When the wash on the body sections are dry I sealed them so that they can be handled. I temporarily married up the bodies with chassis and lightly misted the lower sections of the cars with Floquil grime to simulate dust. The roofs were also given a spray with weathered black and a bit of Engine Black for weathering. I did want to simulate the malthoid roof sections but am still unsure how to do this without removing the roof vents......Any ideas? Again the cars are given a coat of flat finish to seal it off.
The window glass can now be put back into the car along with reassembling all the interior bits onto the chassis. I have ordered 250 seated people from china that will be perfect, however they have not turned up yet. They will have to run empty at Toowoomba.
Now that all the cars are back together (that didn't take long) I touched up a few details. I splashed about a bit of gloss black wet with isopropil to simulate oil from the axle boxes. White for the brake spiders and release levers and a bit of gold for the door knobs. I will have a go at lining the doors at some stage when I get brave. The end result looks great. I'm sure the 100 odd passenger will agree.
I mentioned earlier that I done a trial on weathering a couple Eureka LCH's. Muswellbrook will need a heap of these. I was shown this technique by Dean Bradley at the New England convention. He used Derwent tinted charcoal pencils to weather a timber body louver van. I started by applying the same weathering to the chassis section (I removed the coal bunker) in the same way as the FS/BS cars above. The coal bunker was then lightly sprayed with Floquil Concrete as a base colour. Not heavy enough to cover the lettering. I brushed the metal brace details and bits with Floquil Rust. The bunker was then 'coloured in' with the Peat TC18 charcoal pencil. This was then brushed in with a stiff brush. I added in the same way a couple other colours for variation, Natural TC20 and Burnt Earth TC19. I then used a small amount of black pastel powders for a bit of extra colour. Both cars then sealed with flat finish. Next time I might 'Rust Up' the chassis a bit more but overall I am happy with the result.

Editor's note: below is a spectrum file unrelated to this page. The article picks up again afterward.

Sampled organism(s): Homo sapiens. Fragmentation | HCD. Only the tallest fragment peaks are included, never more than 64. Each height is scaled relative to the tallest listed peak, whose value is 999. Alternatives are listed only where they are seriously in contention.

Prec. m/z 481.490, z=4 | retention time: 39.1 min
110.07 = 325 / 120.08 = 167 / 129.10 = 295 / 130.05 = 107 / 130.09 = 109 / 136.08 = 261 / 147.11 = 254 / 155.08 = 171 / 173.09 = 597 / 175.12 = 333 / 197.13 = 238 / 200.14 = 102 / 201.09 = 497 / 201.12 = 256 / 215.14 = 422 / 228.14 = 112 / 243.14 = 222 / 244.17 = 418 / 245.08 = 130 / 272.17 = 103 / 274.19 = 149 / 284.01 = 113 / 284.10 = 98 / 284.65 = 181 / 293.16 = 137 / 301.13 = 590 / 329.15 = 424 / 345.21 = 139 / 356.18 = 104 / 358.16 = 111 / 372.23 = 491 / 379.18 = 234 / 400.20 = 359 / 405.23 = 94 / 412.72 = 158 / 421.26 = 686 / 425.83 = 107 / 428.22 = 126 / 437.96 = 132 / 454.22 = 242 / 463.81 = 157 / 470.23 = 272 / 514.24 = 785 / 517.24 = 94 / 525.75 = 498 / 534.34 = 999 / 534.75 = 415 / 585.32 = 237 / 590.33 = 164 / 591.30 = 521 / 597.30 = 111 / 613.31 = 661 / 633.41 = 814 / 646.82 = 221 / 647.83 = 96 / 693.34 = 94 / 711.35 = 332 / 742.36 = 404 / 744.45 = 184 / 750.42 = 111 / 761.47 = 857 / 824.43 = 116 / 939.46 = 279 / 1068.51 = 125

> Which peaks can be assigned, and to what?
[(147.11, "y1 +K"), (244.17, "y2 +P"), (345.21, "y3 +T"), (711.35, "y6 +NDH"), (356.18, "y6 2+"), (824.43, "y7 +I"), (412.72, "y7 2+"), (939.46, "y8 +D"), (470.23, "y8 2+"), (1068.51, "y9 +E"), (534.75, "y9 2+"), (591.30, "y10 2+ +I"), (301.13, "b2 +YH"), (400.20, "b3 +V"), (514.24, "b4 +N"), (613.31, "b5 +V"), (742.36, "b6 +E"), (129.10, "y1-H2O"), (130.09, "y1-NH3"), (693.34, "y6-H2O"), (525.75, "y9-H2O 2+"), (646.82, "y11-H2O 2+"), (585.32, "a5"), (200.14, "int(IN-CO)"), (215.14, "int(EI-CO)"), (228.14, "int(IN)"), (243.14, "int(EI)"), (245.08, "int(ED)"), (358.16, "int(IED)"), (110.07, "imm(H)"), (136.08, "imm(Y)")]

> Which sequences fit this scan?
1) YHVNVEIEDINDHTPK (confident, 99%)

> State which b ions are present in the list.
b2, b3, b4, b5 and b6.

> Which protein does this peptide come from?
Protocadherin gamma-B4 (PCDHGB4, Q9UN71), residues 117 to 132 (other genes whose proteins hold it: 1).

That's all for now.